Non-Compete Agreement: Spectator Etiquette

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Gregbot

Warhammer isn’t a great spectator sport. I know an entire cottage industry of Battle Reports and Twitch Streaming would beg to differ, but I barely enjoy playing this game, and I’ve never enjoyed watching someone else play it beyond a quick drive-by to gawk at models and maybe linger for a couple of rolls before I get bored and wander off to get a coffee. Still, the fact that sickos exist and just want to watch begs the question: what do you do when you aren’t playing, but are still at the table? 

The conduct rules here are going to differ based on the context – a tournament, a pick-up game at a FLGS, and a basement knockaround Crusade slam have different expectations. My first GT experience, at NoVA 2k19, I mildly dreaded when friends would come by the table, for a few reasons: I was cognizant of wasting my opponent’s time goofing around with someone that was a dear pal to me but a complete stranger to them, of them trying to be helpful in a way that wasn’t entirely fair to the other person, and of making a mistake and getting ragged on. You know that feeling when someone is watching you type, and you instantly start screwing up five times as much for some reason? It’s basically that. It didn’t end up being a problem, but I made it a point to ask them, before the event started, to clamp down on the better angels of their nature and just let me take my lumps. I understand, and appreciate, the desire to keep your friend’s ship off the rocks, but sometime they have to learn the hard way.

Then again, I’ve played games where someone ghost rode the whip on my army for two turns, and thanked them for it. I’ve been on both ends of it: after some punishing early setbacks, one player will be set to collapse into the great salt lake, which puts the other one on tilt, and the intervention gets them to quit moping and get back into it by basically telling someone what to do until they get their head on right. Doing that can keep the game going instead of having it end in a grumpy re-rack neither player really enjoyed, but it also might not sit super well with the guy across the table who thinks, correctly, that this is all kinda bullshit. Which isn’t the same as saying that it’s a bad idea to take a swing at it – if neither player is having fun with a game and you can get at least one of them to a good place, it was worth it – but I’ve seen as many situations where it goes sideways as not. Commentating on games is like playing with fire: extremely freaking cool, so you should do it a lot.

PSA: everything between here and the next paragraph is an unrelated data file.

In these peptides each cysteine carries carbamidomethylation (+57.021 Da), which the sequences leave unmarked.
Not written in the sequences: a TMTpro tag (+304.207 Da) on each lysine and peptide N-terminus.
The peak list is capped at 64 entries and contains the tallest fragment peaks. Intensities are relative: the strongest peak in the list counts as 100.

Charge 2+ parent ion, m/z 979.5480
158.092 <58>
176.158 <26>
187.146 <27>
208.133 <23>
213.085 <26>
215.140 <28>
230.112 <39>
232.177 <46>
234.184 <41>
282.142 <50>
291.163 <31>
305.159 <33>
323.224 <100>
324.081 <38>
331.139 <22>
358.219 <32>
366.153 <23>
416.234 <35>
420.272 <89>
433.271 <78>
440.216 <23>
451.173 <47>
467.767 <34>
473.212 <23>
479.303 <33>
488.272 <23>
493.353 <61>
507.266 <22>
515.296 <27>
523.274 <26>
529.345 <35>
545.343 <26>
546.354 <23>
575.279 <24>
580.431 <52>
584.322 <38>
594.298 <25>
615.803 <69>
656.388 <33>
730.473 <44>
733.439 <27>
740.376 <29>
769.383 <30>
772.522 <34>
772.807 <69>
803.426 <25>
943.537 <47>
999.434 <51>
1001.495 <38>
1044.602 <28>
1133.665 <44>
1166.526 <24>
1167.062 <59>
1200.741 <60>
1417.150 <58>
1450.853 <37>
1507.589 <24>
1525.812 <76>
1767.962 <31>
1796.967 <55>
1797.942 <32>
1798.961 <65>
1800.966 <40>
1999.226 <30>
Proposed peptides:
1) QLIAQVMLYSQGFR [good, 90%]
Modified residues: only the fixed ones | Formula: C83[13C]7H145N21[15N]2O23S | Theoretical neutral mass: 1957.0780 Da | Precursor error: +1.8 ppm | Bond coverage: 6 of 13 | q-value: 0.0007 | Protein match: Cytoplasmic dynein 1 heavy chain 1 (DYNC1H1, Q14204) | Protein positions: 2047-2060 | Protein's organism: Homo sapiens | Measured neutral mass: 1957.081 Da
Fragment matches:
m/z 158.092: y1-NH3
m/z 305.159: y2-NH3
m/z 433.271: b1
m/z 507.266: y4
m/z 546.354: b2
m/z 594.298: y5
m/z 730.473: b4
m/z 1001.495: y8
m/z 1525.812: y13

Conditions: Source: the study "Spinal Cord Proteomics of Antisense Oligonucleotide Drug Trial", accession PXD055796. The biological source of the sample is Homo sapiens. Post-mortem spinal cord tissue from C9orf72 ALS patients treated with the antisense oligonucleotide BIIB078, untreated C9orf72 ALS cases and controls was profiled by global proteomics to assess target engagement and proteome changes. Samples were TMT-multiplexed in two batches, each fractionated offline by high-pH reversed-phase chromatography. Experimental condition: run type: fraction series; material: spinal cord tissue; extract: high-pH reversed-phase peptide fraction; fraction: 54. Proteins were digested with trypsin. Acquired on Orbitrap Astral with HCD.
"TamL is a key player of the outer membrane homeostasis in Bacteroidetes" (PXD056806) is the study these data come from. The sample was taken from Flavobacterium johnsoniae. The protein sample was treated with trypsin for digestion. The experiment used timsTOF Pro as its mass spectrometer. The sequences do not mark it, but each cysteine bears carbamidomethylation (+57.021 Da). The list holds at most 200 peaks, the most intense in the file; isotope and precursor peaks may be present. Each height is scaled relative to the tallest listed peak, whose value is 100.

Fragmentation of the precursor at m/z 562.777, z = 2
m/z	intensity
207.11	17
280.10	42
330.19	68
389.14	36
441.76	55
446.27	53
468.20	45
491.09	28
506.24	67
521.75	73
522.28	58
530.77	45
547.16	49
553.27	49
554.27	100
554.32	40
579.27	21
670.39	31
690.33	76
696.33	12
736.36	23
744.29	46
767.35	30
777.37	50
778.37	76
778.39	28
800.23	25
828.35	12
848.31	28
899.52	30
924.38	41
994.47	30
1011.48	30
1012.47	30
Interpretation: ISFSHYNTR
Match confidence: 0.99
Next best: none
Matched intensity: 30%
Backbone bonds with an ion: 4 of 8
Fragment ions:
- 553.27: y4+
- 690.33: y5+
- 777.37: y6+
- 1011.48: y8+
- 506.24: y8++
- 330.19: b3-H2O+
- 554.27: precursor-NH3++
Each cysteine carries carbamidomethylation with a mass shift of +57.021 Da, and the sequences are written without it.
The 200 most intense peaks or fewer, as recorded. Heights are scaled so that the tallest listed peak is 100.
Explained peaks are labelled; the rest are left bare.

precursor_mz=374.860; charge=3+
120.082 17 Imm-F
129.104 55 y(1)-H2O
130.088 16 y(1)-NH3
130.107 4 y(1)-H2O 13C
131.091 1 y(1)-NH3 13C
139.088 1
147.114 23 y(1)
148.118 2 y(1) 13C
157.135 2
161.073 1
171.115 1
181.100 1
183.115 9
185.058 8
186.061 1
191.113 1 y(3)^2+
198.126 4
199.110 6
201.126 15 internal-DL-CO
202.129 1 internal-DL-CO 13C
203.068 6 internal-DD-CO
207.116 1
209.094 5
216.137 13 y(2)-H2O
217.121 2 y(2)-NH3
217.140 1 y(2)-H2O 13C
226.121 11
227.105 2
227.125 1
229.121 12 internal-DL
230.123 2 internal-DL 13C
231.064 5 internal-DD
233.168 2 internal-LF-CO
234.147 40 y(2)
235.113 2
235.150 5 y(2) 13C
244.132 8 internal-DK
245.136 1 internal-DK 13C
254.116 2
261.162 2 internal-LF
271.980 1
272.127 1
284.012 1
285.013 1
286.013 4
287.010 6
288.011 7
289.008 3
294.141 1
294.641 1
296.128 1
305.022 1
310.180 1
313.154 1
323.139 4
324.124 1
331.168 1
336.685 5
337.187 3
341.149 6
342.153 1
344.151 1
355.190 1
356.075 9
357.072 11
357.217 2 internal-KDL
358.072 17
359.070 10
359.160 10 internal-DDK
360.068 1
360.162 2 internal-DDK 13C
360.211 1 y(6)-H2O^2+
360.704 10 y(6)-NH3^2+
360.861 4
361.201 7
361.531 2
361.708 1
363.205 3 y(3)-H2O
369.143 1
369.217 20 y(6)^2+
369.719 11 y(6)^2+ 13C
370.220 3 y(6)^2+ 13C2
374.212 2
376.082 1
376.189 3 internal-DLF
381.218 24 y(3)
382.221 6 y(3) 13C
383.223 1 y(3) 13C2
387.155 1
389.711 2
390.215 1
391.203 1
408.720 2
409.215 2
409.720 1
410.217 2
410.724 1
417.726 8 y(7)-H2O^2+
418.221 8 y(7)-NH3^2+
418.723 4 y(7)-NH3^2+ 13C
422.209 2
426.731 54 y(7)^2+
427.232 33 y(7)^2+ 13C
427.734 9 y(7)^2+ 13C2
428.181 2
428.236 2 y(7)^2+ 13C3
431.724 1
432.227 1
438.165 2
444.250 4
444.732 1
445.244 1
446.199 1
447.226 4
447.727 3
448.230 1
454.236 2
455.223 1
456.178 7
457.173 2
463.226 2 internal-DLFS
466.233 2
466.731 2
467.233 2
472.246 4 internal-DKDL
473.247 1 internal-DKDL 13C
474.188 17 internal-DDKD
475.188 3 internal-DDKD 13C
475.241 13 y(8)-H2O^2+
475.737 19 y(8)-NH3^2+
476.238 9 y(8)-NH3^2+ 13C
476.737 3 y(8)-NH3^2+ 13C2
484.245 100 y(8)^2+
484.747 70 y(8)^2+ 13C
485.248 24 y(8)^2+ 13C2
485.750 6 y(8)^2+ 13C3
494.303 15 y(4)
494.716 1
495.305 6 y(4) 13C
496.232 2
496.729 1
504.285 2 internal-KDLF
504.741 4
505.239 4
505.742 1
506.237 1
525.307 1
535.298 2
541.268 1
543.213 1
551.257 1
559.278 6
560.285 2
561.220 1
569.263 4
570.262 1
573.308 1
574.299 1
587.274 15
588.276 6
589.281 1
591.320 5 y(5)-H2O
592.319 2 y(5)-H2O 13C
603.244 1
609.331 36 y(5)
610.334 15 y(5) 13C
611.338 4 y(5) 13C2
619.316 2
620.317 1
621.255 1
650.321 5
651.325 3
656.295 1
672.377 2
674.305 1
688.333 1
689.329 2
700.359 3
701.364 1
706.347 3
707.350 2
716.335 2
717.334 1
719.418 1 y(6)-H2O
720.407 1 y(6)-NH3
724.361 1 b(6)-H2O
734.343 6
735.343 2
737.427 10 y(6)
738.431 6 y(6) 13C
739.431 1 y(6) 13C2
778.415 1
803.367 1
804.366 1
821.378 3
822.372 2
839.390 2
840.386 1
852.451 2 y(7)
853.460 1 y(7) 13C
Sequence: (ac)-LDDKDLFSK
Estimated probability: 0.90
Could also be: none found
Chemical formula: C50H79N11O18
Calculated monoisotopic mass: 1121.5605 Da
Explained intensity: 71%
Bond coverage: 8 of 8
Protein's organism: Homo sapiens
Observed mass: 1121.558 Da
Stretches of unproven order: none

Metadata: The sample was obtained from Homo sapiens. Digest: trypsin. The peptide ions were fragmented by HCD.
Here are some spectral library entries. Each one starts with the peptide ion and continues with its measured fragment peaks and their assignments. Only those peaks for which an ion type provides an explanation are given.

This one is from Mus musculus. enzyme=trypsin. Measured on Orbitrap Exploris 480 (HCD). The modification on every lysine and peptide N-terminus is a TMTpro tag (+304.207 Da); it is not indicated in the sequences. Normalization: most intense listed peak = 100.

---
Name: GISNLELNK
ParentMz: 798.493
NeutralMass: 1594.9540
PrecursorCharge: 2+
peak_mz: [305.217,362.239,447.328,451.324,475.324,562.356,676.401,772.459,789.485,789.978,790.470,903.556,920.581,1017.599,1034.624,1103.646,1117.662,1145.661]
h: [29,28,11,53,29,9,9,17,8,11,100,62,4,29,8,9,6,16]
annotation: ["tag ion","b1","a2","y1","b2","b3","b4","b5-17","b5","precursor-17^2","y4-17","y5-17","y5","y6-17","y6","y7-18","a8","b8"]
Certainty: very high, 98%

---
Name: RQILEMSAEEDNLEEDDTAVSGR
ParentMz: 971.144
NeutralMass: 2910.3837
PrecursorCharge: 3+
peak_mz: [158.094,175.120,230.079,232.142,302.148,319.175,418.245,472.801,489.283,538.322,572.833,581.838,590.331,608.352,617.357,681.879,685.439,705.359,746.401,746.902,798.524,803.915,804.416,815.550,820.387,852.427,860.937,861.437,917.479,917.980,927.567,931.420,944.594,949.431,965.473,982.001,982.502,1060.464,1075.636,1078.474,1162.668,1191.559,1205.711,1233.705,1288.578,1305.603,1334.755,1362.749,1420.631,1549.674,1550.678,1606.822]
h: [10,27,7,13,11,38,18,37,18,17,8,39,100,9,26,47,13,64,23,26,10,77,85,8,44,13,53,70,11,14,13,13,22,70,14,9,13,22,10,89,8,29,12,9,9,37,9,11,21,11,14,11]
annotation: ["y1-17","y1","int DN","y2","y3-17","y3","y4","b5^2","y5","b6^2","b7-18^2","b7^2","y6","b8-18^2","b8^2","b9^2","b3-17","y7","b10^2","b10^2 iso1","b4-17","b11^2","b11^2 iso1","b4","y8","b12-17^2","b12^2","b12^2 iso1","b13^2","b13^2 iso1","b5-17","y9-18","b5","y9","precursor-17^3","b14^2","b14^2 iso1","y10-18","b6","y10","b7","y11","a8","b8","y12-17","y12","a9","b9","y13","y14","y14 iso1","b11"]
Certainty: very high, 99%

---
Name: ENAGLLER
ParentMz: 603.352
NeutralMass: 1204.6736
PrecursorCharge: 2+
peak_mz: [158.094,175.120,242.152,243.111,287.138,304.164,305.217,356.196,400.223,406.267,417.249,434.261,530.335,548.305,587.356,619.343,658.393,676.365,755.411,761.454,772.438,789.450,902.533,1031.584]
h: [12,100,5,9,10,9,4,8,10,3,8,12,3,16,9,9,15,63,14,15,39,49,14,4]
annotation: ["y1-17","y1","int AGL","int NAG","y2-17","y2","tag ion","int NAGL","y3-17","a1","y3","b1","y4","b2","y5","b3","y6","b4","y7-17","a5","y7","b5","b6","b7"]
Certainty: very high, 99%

Credit: Robert “TheChirurgeon” Jones

In short: It’s good to offer help, but exercise caution. It rules when someone saves you from kicking yourself directly in the ass, but sucks when you feel like you are not just losing to the person at the table, but all of their friends too. At least ask both parties if it’s copacetic first, but as it is a dick move to tell someone that no, they can’t offer a suggestion, it also is kind of a dick move for them to ask in the first place. Sometimes it’s safest to just avoid the whole thing, unless you’re confident of the outcome. Generally speaking, this is in anything less consequential than a RTT, and if you know both players pretty well, and you aren’t playing favorites. Just remember that the goal should be to wipe the salt off the table, not simply push the pile of it from one side to the other.